Your child’s characteristics are one factor that determines how he will respond to various discipline strategies. These characteristics include personality, temperament, physical abilities, talents, skills, strengths and weaknesses. For example, parenting a defiant child who is easily frustrated requires different discipline strategies when compared to a calm child who is eager to please. Also, a child who is clumsy and is teased by peers at school will benefit from different interventions when compared to an athletic child who is popular with peers.
Consider the fit between your characteristics and your child’s characteristics. Take note of the similarities and differences between your personalities, temperament, and preferences. This can point to areas where you may have less tolerance for average behaviors. For example, a parent who has low energy and prefers a quiet household may struggle to parent a loud, hyperactive child. Or, parents with low frustration tolerance may struggle to help a child with a learning disability complete his homework. Examining these factors can increase your awareness of steps that will be more effective in accommodating and disciplining your child.
Life changes and stress influence a child’s behaviors. Moving to a new home, attending a new school, or adjusting to a new baby in the family are examples of factors that influence behaviors. Take note of any recent changes and how this affects your child. For example, a child who is struggling to adjust to a new baby in the home, may be feeling left out and may not respond well to a time out that separates him from the family and leave him feeling even more left out. He may require some different disciplinary strategies as he adjusts to the situation.
The consequence a child receives for positive behavior determines the likelihood that these behaviors will occur again. Examine how you respond when your child follows the rules, listens, and behaves respectfully. Does your child receive praise? Are there any rewards for following the rules? Does your child gain any privileges for making good choices?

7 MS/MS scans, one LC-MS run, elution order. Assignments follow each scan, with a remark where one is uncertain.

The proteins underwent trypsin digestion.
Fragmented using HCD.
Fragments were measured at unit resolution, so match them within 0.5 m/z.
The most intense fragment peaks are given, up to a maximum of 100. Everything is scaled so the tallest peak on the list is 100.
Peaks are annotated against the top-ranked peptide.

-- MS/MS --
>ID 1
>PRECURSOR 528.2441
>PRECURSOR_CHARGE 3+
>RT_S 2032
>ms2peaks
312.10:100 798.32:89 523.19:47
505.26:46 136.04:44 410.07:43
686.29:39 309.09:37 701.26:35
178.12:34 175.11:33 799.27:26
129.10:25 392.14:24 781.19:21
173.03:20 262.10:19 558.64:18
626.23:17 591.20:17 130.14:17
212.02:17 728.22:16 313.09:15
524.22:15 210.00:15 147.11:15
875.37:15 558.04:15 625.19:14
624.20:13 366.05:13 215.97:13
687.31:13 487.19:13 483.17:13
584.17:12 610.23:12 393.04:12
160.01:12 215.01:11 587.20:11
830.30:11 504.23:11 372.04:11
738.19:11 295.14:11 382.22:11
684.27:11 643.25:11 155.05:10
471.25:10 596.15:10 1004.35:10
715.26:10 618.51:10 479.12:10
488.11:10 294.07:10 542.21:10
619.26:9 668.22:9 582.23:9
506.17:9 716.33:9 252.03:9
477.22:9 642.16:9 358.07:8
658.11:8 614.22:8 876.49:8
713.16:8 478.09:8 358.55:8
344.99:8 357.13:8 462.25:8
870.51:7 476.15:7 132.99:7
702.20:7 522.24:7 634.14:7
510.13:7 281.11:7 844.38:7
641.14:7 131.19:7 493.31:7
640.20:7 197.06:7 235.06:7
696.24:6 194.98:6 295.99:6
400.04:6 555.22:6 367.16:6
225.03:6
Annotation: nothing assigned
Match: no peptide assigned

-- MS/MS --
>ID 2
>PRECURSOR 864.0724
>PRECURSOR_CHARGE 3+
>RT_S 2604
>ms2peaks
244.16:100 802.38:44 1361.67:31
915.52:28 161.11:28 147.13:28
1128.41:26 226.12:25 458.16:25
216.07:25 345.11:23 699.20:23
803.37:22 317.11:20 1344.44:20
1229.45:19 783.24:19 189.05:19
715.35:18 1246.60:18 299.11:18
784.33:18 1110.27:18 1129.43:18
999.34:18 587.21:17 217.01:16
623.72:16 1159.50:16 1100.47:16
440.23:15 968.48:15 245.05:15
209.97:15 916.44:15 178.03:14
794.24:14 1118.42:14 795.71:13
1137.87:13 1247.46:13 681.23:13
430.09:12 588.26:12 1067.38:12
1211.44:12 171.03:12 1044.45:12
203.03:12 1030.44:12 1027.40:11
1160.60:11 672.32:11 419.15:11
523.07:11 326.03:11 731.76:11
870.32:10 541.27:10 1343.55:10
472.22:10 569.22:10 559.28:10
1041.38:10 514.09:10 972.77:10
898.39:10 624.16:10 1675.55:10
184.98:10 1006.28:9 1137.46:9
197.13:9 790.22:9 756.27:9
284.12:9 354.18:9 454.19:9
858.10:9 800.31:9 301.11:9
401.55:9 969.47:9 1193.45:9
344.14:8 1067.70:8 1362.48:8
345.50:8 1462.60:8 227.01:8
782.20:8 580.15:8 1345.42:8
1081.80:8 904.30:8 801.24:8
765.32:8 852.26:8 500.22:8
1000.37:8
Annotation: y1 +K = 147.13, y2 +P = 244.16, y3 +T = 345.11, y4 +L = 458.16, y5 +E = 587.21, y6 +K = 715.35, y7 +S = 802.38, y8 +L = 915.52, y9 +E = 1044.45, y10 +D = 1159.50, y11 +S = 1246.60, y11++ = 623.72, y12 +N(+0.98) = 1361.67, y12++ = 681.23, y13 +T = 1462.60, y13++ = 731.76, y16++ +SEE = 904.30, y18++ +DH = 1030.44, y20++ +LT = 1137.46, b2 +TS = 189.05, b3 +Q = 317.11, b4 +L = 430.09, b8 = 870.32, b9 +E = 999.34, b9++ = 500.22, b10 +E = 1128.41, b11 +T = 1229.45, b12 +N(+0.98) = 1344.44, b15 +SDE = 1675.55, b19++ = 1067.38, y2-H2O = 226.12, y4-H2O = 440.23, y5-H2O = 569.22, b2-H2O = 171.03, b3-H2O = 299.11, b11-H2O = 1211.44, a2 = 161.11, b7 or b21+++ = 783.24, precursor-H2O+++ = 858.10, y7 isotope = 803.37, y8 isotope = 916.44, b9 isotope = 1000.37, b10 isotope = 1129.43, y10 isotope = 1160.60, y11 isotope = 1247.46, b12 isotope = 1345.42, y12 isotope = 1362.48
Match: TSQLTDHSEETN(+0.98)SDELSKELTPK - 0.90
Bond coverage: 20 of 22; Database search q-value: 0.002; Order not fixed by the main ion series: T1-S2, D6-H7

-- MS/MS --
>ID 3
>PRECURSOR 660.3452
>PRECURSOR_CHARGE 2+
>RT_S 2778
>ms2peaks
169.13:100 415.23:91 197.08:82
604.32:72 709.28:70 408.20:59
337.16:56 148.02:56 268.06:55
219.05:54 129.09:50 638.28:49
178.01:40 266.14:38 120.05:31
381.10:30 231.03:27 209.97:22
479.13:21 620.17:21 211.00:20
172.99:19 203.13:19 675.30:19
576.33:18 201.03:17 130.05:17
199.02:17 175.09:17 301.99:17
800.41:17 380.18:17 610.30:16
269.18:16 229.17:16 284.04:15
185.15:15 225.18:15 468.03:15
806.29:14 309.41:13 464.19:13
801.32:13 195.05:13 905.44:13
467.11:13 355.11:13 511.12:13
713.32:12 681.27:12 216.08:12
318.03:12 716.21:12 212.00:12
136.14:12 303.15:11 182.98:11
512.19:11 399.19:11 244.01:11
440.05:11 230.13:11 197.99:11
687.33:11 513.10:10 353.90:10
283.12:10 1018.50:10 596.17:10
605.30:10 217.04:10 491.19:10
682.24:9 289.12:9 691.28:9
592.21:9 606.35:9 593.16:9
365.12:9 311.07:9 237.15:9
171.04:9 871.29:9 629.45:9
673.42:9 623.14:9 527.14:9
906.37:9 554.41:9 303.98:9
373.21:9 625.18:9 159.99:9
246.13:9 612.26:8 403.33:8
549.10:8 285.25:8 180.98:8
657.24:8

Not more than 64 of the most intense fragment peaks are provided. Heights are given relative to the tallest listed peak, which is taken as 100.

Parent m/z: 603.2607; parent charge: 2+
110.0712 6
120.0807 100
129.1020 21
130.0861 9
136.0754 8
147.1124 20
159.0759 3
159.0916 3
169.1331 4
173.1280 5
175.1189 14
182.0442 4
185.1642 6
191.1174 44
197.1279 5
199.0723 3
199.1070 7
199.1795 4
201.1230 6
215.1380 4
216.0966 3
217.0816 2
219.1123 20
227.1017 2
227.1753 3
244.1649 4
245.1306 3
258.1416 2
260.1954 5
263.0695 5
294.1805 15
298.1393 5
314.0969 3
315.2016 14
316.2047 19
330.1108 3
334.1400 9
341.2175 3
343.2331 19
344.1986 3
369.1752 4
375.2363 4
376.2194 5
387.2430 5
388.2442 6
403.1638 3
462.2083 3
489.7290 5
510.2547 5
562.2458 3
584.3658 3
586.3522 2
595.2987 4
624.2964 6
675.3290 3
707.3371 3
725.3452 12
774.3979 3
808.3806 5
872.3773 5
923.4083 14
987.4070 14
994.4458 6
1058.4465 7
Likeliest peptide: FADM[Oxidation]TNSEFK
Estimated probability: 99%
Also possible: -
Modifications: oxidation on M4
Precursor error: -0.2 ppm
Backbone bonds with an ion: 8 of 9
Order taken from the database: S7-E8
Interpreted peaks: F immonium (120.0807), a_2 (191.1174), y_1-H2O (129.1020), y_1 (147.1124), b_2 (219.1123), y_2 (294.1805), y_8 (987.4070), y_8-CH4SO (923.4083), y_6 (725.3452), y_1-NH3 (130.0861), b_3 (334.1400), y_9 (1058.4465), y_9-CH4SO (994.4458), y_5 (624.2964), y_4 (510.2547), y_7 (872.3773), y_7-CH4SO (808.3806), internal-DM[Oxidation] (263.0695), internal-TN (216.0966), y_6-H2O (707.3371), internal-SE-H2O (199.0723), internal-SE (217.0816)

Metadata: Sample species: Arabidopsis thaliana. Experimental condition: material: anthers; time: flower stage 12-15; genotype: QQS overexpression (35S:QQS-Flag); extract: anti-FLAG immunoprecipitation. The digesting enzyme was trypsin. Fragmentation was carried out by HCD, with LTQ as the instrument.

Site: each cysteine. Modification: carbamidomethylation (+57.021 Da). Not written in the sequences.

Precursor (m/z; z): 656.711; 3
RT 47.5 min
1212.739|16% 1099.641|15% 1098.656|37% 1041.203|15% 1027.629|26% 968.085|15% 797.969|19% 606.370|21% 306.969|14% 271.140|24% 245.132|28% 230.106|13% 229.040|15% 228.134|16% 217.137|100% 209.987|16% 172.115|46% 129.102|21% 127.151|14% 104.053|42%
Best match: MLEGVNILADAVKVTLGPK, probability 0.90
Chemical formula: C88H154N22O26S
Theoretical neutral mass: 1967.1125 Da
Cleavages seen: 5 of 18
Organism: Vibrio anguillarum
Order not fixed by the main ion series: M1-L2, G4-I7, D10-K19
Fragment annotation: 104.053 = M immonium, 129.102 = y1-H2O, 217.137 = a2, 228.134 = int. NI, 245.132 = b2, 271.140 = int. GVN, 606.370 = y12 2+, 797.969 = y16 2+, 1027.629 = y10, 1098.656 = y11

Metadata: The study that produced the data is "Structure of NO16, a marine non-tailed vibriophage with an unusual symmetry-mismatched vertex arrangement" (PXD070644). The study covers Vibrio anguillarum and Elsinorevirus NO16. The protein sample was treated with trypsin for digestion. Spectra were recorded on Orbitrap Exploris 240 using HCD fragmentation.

Sometimes good behaviors go unnoticed. It is important that your child receives positive reinforcement for good behaviors. For example, if a child is playing quietly, a parent may be tempted to avoid praising the child so as to not interrupt the quiet play. However, offering positive reinforcement can encourage it to continue. Offer praise, attention, and rewards that will motivate your child to follow the rules. If you find that your child is not getting enough positive reinforcement for good behaviors, adjust your discipline strategy to increase your child’s motivation to behave.
Determine if you may be inadvertently encouraging your child’s negative behaviors. Sometimes, children receive reinforcement for negative behaviors, which encourages them to continue misbehaving. For example, a child who receives a lot of attention for whining learns that whining is an effective way to get attention. Negative attention can be very reinforcing. If you spend a lot of time yelling, arguing, or pleading with your child, these responses may actually be encouraging your child to misbehave. Negative behaviors need a negative consequence in order to discourage them from continuing. Sometimes ignoring mild misbehavior is the most effective consequence
Negative consequences also need to be consistent. If you are inconsistent with giving time out or taking away a privilege, your child will continue to misbehave in hopes he won’t get a consequence this time. Providing consistent consequences will teach your child that each negative behavior results in a negative consequence. Evaluating the consequences your child receives can help determine which discipline strategies seem to be working and which strategies need to be changed.